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Localization of putative stem cells in dental epithelium and their association with Notch and FGF signaling.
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PMID:  10508859     Owner:  NLM     Status:  MEDLINE    
The continuously growing mouse incisor is an excellent model to analyze the mechanisms for stem cell lineage. We designed an organ culture method for the apical end of the incisor and analyzed the epithelial cell lineage by 5-bromo-2'-deoxyuridine and DiI labeling. Our results indicate that stem cells reside in the cervical loop epithelium consisting of a central core of stellate reticulum cells surrounded by a layer of basal epithelial cells, and that they give rise to transit-amplifying progeny differentiating into enamel forming ameloblasts. We identified slowly dividing cells among the Notch1-expressing stellate reticulum cells in specific locations near the basal epithelial cells expressing lunatic fringe, a secretory molecule modulating Notch signaling. It is known from tissue recombination studies that in the mouse incisor the mesenchyme regulates the continuous growth of epithelium. Expression of Fgf-3 and Fgf-10 were restricted to the mesenchyme underlying the basal epithelial cells and the transit-amplifying cells expressing their receptors Fgfr1b and Fgfr2b. When FGF-10 protein was applied with beads on the cultured cervical loop epithelium it stimulated cell proliferation as well as expression of lunatic fringe. We present a model in which FGF signaling from the mesenchyme regulates the Notch pathway in dental epithelial stem cells via stimulation of lunatic fringe expression and, thereby, has a central role in coupling the mitogenesis and fate decision of stem cells.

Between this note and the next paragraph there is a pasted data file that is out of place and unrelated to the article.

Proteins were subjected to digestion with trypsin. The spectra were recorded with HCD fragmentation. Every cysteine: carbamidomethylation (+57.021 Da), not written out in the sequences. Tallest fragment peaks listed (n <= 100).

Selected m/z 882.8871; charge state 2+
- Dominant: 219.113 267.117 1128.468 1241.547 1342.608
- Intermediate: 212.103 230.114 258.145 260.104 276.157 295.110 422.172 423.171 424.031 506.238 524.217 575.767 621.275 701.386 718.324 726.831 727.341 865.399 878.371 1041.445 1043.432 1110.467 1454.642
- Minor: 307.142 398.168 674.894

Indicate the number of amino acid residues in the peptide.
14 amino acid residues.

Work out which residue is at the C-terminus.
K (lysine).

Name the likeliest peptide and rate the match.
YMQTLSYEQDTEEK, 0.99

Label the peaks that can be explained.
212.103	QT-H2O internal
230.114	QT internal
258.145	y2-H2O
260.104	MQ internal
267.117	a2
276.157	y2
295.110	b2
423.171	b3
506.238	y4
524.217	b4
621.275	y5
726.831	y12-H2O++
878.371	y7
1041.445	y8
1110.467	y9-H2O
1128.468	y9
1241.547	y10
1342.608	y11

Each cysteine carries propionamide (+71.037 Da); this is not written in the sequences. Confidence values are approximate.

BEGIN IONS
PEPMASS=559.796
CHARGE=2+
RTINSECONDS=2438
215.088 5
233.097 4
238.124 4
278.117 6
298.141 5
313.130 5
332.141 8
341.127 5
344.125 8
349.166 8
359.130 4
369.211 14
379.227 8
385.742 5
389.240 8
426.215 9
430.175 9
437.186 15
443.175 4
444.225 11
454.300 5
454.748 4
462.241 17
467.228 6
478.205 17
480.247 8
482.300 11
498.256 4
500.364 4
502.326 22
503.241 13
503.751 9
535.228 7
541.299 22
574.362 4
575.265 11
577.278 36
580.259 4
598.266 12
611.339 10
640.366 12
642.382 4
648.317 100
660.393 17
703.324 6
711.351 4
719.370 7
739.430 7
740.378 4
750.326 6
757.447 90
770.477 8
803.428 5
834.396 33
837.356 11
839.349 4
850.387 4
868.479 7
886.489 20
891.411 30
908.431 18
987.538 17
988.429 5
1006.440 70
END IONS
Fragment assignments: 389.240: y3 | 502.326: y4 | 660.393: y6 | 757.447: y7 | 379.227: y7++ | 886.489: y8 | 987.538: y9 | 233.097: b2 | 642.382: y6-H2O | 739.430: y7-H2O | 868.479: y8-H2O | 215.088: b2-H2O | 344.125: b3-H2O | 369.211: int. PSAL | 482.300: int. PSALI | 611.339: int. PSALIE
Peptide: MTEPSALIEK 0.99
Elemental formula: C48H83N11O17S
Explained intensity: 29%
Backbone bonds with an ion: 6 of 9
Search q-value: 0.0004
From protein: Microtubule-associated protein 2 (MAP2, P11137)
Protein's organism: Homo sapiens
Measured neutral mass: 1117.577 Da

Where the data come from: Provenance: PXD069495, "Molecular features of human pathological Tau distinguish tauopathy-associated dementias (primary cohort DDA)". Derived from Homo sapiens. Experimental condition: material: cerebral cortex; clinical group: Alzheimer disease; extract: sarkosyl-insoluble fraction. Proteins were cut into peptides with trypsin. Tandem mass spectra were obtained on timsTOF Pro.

H Harada; P Kettunen; H S Jung; T Mustonen; Y A Wang; I Thesleff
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Publication Detail:
Type:  Journal Article; Research Support, Non-U.S. Gov't    
Journal Detail:
Title:  The Journal of cell biology     Volume:  147     ISSN:  0021-9525     ISO Abbreviation:  J. Cell Biol.     Publication Date:  1999 Oct 
Date Detail:
Created Date:  1999-11-04     Completed Date:  1999-11-04     Revised Date:  2013-06-11    
Medline Journal Info:
Nlm Unique ID:  0375356     Medline TA:  J Cell Biol     Country:  UNITED STATES    
Other Details:
Languages:  eng     Pagination:  105-20     Citation Subset:  IM    
Developmental Biology Programme, Institute of Biotechnology, Viikki Biocenter, University of Helsinki, 00014 Helsinki, Finland.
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MeSH Terms
Ameloblasts / cytology*,  drug effects,  metabolism
Calcium-Binding Proteins
Cell Differentiation / drug effects
Cell Division / drug effects
Cell Lineage / drug effects
Culture Techniques
Epithelial Cells / drug effects,  metabolism
Fibroblast Growth Factor 10
Fibroblast Growth Factor 3
Fibroblast Growth Factors / metabolism,  pharmacology*
Gene Expression Regulation / drug effects
Incisor / cytology*,  drug effects,  metabolism
Intercellular Signaling Peptides and Proteins
Membrane Proteins / genetics,  physiology*
Mesoderm / drug effects,  metabolism
Mice, Inbred Strains
Proteins / genetics
Proto-Oncogene Proteins / metabolism